Facebook co-founder Eduardo Saverin’s decision to renounce his U.S. citizenship just in time to avoid a large tax payment essentially means he will not be able to re-enter the United States again, immigration experts tell TPM.
“There’s a specific provision of immigration law that says that a former citizen who officially renounces citizenship, and is determined to have renounced it for the purpose of avoiding taxation, is excludable,” said Crystal Williams, executive director of the American Immigration Lawyers Association. “So he would not be able to return to the United States if he’s found to have renounced for tax purposes.”
The provision of law isn’t usually enforced, added Williams, “however, this guy is so high profile that this is probably going to be the test case.”Saverin’s only path back to living in the U.S., experts contend, would involve persuading the authorities that his decision was not about avoiding taxes — an argument the 30-year-old billionaire is apparently angling to make.
“This had nothing to do with taxes,” Saverin told the New York Times. “I was born in Brazil, I was an American citizen for about 10 years. I thought of myself as a global citizen.”
Two immigration lawyers said his explanation hardly passes the laugh test. Saverin’s move was timed to the initial public offering of shares of Facebook stock. The valuation of the Facebook IPO explodes Saverin’s stake in the social media company to some $3 billion, on which avoiding taxes could save him at least tens — if not hundreds — of millions of dollars. Nor does it help his case that he relocated to Singapore, which levies no taxes on those earnings.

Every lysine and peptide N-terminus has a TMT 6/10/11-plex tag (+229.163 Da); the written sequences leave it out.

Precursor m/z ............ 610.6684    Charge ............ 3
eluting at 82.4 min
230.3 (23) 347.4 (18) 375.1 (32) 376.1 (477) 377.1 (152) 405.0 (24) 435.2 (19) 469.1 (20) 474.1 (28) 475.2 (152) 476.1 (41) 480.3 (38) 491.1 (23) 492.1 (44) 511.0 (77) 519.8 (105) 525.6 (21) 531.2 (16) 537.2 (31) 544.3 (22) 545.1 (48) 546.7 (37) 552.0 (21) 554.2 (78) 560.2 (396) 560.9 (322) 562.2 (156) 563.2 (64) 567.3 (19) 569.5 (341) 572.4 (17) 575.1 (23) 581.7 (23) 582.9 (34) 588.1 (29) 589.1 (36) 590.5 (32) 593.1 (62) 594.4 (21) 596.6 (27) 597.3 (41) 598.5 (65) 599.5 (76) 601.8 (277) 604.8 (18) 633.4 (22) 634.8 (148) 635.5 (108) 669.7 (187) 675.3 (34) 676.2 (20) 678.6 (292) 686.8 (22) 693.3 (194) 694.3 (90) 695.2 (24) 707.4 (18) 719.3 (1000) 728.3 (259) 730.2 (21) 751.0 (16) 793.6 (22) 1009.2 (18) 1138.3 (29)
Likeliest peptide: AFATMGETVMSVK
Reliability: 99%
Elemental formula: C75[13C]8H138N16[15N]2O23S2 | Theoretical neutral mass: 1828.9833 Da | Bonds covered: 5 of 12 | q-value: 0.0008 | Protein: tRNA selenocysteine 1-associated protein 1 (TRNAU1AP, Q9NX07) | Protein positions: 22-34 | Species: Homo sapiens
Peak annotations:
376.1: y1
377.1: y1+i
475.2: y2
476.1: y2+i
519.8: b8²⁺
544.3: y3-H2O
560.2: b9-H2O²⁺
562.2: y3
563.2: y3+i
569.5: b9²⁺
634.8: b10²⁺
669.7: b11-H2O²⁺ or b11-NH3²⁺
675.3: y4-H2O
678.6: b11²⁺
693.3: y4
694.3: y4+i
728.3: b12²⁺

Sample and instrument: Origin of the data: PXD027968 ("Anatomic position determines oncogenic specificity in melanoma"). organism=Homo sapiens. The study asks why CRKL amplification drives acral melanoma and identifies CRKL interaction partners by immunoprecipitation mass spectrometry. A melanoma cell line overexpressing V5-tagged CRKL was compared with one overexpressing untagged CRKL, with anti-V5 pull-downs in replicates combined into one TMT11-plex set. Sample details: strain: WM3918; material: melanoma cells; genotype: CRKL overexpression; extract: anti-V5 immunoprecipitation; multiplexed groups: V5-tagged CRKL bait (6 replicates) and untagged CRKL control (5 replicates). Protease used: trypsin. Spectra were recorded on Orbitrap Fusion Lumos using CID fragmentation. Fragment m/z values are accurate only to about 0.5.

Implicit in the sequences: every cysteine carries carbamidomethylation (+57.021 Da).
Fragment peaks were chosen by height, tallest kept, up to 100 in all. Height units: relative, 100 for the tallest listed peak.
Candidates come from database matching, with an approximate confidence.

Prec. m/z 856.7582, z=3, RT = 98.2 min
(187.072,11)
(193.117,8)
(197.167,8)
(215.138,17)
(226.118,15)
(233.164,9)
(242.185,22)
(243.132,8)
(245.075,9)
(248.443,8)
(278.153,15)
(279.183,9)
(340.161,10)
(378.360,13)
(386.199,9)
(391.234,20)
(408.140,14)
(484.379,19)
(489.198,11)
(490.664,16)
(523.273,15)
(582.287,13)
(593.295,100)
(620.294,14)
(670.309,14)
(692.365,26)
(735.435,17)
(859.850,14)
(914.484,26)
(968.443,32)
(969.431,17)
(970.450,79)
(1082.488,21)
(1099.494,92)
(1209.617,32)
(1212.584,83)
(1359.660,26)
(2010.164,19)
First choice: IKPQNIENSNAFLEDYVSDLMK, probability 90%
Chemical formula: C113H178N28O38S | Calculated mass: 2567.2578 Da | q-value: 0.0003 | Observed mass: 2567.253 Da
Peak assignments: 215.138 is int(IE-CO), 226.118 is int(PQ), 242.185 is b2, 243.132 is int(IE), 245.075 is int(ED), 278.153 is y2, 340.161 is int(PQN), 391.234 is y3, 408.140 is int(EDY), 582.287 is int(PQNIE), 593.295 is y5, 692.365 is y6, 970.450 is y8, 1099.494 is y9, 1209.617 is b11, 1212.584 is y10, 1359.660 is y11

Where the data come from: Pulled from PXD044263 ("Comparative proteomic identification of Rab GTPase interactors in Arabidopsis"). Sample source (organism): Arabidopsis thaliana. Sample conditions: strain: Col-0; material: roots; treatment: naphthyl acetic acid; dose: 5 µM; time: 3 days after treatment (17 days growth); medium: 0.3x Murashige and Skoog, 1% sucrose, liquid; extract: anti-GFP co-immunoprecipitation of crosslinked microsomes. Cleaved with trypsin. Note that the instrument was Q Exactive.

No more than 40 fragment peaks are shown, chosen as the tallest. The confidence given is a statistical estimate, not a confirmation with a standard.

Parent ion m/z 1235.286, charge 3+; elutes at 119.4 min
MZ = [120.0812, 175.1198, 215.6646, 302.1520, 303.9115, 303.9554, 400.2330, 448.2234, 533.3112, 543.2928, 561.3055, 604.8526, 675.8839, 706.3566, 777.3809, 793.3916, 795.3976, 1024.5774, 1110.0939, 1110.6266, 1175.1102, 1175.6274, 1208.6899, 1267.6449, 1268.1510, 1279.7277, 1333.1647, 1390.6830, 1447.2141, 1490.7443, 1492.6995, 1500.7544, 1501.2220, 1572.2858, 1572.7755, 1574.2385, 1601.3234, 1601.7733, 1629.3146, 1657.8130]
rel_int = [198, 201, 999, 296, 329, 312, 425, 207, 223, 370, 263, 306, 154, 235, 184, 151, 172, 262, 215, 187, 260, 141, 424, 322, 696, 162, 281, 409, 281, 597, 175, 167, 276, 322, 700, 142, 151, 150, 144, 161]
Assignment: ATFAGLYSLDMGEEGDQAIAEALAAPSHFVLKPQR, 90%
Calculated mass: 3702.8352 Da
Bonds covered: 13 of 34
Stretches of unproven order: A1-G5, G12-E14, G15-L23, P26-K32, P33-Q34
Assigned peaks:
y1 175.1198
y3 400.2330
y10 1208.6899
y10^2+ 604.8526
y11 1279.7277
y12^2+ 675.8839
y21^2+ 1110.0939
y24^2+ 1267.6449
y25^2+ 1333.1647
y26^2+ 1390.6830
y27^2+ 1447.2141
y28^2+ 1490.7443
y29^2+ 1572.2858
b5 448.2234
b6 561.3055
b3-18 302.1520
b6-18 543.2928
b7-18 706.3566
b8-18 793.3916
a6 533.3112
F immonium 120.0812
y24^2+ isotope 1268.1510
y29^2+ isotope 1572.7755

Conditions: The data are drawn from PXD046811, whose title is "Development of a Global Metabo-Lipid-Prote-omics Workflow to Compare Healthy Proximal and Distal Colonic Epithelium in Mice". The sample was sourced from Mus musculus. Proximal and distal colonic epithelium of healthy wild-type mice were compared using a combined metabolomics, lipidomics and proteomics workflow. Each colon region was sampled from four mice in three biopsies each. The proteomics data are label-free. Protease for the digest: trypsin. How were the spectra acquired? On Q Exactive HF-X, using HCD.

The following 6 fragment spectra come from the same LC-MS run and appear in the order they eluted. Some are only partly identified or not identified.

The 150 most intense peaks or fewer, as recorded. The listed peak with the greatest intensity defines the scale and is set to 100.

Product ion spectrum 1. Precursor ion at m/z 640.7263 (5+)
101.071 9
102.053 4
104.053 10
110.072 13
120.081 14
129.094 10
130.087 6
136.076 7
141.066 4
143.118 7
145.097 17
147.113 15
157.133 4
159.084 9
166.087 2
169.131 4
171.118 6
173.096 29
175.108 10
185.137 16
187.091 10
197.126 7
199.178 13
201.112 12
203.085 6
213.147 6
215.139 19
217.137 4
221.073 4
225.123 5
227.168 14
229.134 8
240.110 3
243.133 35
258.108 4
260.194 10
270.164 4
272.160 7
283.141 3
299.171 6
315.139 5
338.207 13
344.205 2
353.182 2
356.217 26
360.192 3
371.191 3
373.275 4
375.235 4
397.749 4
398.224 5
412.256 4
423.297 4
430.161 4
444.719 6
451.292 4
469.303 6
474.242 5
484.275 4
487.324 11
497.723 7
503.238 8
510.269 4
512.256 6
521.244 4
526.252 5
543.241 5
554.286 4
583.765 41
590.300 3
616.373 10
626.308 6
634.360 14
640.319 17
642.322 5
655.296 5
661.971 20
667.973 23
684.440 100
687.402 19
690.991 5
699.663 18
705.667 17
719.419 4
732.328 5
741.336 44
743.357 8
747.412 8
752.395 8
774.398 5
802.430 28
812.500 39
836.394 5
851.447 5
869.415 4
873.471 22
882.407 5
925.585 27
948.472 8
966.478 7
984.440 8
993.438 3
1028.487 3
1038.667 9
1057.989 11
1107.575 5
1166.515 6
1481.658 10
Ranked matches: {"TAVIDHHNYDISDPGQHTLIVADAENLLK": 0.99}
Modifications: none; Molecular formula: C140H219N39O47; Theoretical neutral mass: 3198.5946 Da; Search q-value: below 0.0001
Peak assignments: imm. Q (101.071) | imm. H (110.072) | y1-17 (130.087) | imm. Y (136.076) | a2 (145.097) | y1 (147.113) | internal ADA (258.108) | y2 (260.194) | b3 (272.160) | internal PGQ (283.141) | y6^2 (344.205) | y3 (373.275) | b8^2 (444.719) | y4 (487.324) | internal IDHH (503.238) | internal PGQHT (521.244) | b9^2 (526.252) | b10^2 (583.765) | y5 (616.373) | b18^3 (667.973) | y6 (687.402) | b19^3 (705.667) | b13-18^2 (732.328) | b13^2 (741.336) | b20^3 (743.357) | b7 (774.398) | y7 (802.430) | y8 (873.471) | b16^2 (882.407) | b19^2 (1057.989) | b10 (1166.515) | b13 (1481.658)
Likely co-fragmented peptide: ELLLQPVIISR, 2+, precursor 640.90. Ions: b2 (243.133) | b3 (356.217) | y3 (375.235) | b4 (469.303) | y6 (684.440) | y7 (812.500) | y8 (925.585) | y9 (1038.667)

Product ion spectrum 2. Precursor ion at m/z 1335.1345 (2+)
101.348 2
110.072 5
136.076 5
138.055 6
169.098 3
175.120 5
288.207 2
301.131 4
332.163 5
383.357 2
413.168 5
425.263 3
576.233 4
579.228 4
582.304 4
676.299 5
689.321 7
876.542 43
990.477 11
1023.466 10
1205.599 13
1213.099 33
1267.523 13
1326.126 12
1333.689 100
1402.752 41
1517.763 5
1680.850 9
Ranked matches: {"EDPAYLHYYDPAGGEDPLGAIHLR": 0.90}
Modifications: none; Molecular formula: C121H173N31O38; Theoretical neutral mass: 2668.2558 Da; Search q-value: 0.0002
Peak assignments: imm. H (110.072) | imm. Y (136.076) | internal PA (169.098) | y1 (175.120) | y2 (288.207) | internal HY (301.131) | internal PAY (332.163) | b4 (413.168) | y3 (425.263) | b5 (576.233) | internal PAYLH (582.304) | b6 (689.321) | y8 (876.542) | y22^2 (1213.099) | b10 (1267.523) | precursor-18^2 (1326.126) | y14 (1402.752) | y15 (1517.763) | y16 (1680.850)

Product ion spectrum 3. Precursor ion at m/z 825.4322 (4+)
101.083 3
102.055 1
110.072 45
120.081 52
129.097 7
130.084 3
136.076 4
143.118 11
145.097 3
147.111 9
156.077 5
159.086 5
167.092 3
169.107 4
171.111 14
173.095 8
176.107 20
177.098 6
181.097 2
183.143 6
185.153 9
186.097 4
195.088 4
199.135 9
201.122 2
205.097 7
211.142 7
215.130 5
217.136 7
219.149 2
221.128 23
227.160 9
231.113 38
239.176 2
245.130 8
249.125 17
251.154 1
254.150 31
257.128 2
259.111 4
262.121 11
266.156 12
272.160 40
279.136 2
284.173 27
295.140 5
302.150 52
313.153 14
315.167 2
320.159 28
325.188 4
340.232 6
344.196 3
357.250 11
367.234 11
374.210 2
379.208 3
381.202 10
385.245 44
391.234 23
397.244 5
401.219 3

Two senators mobilized Thursday to crack down on Saverin and other tax dodgers.
“He’s fucked,” said Adam Green, an immigration lawyer based in Los Angeles. “He must have gotten horrendous advice.”
It’s plausible that Saverin simply decided the money he’d save would be worth saying goodbye to the United States forever.
Or he may have made a savvy tax-dodging move without realizing the full consequences.
Under the law, immigration experts say, his only likely option would be to apply for a temporary visa under a waiver — permanent residency and citizenship are essentially out of the question. But even visiting would require him to first admit he renounced his citizenship for tax purposes.
And even if he confesses, Williams said, “it’s not clear the waiver would be granted.”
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